Use of Sports events

In order to reach maximum number of consumers, the Department has telecast video sports containing consumer related information during the popular sports events particularly the Cricket Series where the audience interest in maximum.

Use of Internet to Generate Consumer Awareness

We are a young country with more than 70% population being under 35 years. The youngsters are using the internet in a big way for various purposes and also happen to be major consumers. Realizing this, a major initiative is being taken to spread consumer awareness through the internet medium. All the print advertisements of the Department were also uploaded on the website of the Ministry, i.e.,

Publicity through Outdoor Medium

To reach out to consumers in a vast country like India outdoor publicity has to be an integral part of any Multi Media Publicity Campaign. The mediums available through DAVP such as banners, hoardings, unipoles, metro panels, bus panels, railway tickets, reservation charts, Tirupati Access Cards, LCD Screens in Railway stations and Airports, neon sign boards in Railway Stations and Airports etc. were all suitably utilized for the publicity campaign.

Publicity through Conventional Medium

The campaign on consumer awareness has to necessarily focused on the youngsters as a target group. Accordingly, Nukkad Nataks were organized during the India International Trade Fair which attracted a large number of visitors. Posters/painting competitions were also organized in schools and colleges in Delhi on the topics relating to consumer issues. The Department also participated in exhibitions/Trade Fairs through stall, all over the country so that the large number of visitors who came to see these exhibitions/trade fairs could be utilized as a medium of communication. Publicity material in the form of pamphlets were also distributed during these stalls. Interactive Serial "Jago Grahak Jago"

In the 11th Five Year Plan, a new initiative was also taken through interactive TV Serial 'Jago Grahak Jago' for reaching out to North-Eastern Region and an interactive Radio Serial 'Jago Grahak Jago' through the vast network of All India Radio was also started. As part of the these serials, listeners were advised to send their queries to the National Consumer Helpline as well as through e-mail specially designed for receiving queries the listeners. These queries were then also included as part of the subsequent episodes in the programme and expert advise were also incorporated in the programmes.

Focus Areas on Consumer Awareness

The significant achievement of the 11th Plan had been to broadbase the publicity campaign. The Department started with the publicity on Core subjects/issues which are within the administration jurisdiction of the Department such as awareness of Consumer Protection Act, Grievances Redressal mechanism, Standardisation (ISI, Hall Mark etc.), Weights & Measures, Comparative Testing etc.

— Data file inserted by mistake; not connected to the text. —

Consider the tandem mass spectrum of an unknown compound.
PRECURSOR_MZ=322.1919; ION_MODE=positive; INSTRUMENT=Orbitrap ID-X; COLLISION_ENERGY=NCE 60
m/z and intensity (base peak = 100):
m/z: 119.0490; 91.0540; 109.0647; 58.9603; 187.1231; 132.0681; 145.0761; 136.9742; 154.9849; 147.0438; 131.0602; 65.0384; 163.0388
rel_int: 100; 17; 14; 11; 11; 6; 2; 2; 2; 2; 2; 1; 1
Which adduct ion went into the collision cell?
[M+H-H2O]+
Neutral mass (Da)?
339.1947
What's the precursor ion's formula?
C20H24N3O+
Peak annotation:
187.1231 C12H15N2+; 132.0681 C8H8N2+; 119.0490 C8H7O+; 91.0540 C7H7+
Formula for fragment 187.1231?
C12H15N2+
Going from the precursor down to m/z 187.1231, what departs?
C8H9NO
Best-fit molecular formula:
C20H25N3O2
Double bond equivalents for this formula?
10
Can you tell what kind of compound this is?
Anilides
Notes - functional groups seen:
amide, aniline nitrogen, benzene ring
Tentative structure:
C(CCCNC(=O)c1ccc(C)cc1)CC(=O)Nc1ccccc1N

The print advertisements and Ad spots for the electronic media have focussed on such areas that are of interest to a large section of the society. Some of the examples are placed below:

= Issues relating to MRP wherein consumers have been educated about the concept of MRP and related issues.

= Awareness and education about standardisation and different standards brought about by the Government Departments such as ISI hall Mark, Agmark etc.

= Education and awareness about the various provisions of weights and measures.

= Issues in education sector where awareness about the source through which degress/validity of courses and recommendation status of different institutions has been given through print advertisements and Ad spots.

= Issues concerning banking sector to educate consumers about their rights to different services provided by the banking sector as well as the related areas of insurance sector and credit cards.

= Education and awareness about the 3-tier grievance redressal mechanism.

= Education and awareness about how to file a complaint, where to file a complaint and the format of the complaint letter etc.

= Issues relating to Tourism sector to make aware tourist about the precautions to be taken while dealing with travel agents.

= Awareness and education about misleading advertisements. In totality, efforts have been made to target all the major sectors where consumers faced problems and the Department has adopted an active approach to react immediately in case there is any advertisement in any of these sectors that directly affects consumers rights.

Joint Publicity Campaigns

The Department has substantially taken up the issues of consumer interests that pertain to other Government Departments / Ministries / Regulator authorities such as Telecommunication (TRAI), Banking (RBI and Indian Banks Association), Insurance (Insurance Regulatory Development Authority), Financial Services (Department of Financial Services, Ministry of Finance), Medicines (National Pharmaceutical Product Authority, Department of Pharmaceuticals), Real Estate (Ministry of Housing and Poverty Alleviation), Education (Ministry of HRD), Travel Services (Ministry of Railways, Ministry of Civil Aviation, Ministry of Tourism), Energy Saving (Bureau of Energy Efficiency), Financial inclusion (Indian Banks Association), Census (Registrar General of India), Aadhaar Numbers (UIDAI) and so on.


Considering the fact that active involvement of State Governments in awareness campaign is crucial in taking forward the movement to rural, remote and backward areas, State/UT Governments have been actively associated in expanding the area of consumer awareness. In fact the effectiveness of the scheme is enhanced by the involvement of States/UTs/PRIs. The provision for grant in-aid/support to States / UTs has been one of the key components of the Consumer awareness scheme. The Department of Consumer Affairs provided publicity material such as posters, audio, video, folders, calendars, and magazines etc. to the State Governments/ UTs for distribution through panchayats in the rural areas.